Photographic skill improves through practice. No matter how good you get though, not everything is predictable when you're shooting in the outdoors. Sometimes your luck is good. Sometimes it isn't.
The weather is perhaps the most unpredictable element. Everyone knows that, at least here in the rainy Northwest. A quick check of the forecast will confirm that nobody really knows when it's going to rain. Sometimes a shift in the weather can leave you without a beautiful sunrise. Other times it can grant you the gift of dramatic skies elevating even ordinary subjects into once in a lifetime masterpieces. Decide to sleep in on an overcast morning and you may miss a gorgeous sunrise as those clouds clear at just the right time. Steel yourself to get out of bed in spite of the potential for bad weather and you may end up getting rained out. You just never know until whatever happens, happens.
Subject matter can be equally beyond your direct control, even when you plan to be in the right place at the right time. Mountain wildflowers bloom in their own sweet time, but it tends to be around the same time each year for any given location. But if it's been a bit warmer one year or a bit drier, or a bit something else, they may bloom earlier or later than you anticipate. Get their too early and you'll barely find small plant shoots poking up through the tail end of the melting snows. Too late and they will already be past their prime and starting to wilt, or worse. Some of the most photogenic flowers have the shortest of seasons. Your luck with them will likely vary.
That's the thing about luck, it manifests itself in both good and bad varieties, and sometimes you don't know which you will encounter until you're confronted with it directly in the moment.
Equipment problems tend to fall into the category of bad luck. I hiked up from the Paradise visitor center on Mt. Rainier to be there at first light one morning only to discover that the focusing screen had worked its way loose inside my camera body leaving me with no way to focus let alone shoot without an unsightly obstruction obscuring the middle of every frame. On the side of the trail, I poked at it a bit by hand but soon realized I would only make matters worse if I persisted. I was forced to hike back down to where I had parked without shooting the sunrise at all. Only then did I have the proper tools to reseat the focusing screen and clean the sensor after my mountainside fumbling earlier. Lest I leave you with the impression that the morning was a loss though, I was treated to cooperative fox stretching and sunning himself on a rock wall right next to my car after I finished my camera repairs. Had I been a couple miles up the mountain, I would have missed photographing that fox. Rarely does one encounter a fox up close and personal. The luck of the draw is hard to predict indeed.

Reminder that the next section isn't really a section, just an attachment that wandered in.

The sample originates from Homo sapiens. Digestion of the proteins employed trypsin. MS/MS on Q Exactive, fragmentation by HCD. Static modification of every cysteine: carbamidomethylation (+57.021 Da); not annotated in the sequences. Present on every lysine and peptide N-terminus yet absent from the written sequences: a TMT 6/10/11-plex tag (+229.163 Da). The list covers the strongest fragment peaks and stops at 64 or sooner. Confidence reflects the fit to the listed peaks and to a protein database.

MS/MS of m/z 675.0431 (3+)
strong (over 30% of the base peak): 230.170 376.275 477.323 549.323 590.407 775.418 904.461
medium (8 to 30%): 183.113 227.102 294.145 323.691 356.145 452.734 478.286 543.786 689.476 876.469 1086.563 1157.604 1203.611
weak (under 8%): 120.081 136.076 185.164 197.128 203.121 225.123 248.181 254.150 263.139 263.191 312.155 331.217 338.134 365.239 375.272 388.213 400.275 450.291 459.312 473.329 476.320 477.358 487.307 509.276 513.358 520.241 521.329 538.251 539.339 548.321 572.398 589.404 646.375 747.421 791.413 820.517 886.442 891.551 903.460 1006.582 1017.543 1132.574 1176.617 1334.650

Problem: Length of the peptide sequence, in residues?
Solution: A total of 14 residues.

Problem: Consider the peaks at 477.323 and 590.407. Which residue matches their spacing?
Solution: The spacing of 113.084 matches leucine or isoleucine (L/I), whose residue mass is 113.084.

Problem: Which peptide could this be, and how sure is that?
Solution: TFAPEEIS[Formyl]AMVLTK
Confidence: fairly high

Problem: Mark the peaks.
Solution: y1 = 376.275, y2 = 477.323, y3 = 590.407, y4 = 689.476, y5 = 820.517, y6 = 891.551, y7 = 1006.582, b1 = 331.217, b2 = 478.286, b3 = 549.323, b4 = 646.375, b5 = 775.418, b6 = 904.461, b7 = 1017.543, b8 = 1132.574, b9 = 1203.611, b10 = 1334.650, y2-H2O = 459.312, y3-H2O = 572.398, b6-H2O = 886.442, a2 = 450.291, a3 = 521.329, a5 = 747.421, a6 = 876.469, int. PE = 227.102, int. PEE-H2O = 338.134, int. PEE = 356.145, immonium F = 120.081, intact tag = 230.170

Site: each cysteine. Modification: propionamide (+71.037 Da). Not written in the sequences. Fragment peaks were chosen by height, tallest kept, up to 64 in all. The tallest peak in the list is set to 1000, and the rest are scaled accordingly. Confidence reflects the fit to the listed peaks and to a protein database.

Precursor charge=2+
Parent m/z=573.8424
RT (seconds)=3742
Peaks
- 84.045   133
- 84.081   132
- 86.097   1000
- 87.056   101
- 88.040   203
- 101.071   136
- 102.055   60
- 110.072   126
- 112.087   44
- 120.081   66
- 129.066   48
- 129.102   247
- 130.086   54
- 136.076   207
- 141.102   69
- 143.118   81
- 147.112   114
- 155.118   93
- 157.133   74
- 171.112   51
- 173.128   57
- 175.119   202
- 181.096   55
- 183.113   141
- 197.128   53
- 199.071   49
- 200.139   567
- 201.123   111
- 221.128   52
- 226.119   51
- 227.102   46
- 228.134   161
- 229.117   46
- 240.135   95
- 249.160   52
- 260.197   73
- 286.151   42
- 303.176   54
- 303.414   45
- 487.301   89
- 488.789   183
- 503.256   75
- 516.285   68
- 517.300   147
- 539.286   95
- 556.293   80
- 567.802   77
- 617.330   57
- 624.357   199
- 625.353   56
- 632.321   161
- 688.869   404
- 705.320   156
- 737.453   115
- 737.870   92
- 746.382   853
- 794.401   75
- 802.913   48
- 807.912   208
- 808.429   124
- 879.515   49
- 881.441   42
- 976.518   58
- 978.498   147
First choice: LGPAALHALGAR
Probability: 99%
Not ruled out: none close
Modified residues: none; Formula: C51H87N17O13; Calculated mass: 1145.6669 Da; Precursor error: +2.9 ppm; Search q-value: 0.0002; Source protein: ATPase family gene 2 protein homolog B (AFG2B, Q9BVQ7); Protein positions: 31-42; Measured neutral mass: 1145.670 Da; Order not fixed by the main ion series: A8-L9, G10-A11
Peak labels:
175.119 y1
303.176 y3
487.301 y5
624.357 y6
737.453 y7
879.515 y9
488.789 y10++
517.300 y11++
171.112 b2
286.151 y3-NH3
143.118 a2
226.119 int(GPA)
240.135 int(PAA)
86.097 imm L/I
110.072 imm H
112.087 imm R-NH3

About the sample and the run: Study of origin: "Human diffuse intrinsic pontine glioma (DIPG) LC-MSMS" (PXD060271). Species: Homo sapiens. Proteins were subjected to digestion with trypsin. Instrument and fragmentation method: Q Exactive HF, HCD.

People generally get upset or even mad if they experience bad luck. If they have good luck, they are happy. Yet their luck is generally not something attributable to anything they directly did. That's why it's called "luck" rather than "skill." Luck is what happens to you despite what you plan for.
Sometimes I find that photographers tend to blame bad luck when things don't turn out well, but are all too ready to take the credit themselves when things go well even when the results weren't entirely of their own making. It's easy to blame your luck to avoid taking responsibility for your mistakes. But doing so does you no favors. You can't learn from your mistakes if you deny making them.
If you find yourself in a lucky situation but aren't prepared to take advantage of it, is it luck after all? Maybe it just became bad luck instead of good. It all depends on how you look at it. Which would do you more good in the long run: blaming your bad luck that the mountain goats stayed too far away for you to get a good shot, or learning that next time you need to bring a longer telephoto lens? You can't be prepared for everything, but you can and should be prepared for what you have found out can indeed happen, and likely will again.
Sometimes you end up with a great shot of one thing while trying for a good shot of something else. An unfortunate sun flare ends up creating a dramatic leading line for your composition. A lack of critical focus creates a moody shot with only the nearest edge of your subject in remaining in sharp focus. You goofed, but the results turned out great in spite of your efforts. This sort of luck does indeed happen, although more often than not that sun flare will ruin an otherwise good shot and that focus problem will leave you with nothing better than a reject. This is the sort of luck to be thankful for when it saves you but something hard to strive for.
I've had my share of luck both good and bad over the years. You likely have as well if you've been at this very long at all. Recognizing it when it happens can help you take best advantage of it, but as a general rule you are better off honing your skill at getting good shots under whatever circumstances you find yourself. Consider good luck as just that when it happens, and rely on your skill and experience to help you make the best of bad when it comes your way.
Others may just think you lucky, but the better you are applying your photographic craft the better your results will be in any circumstance.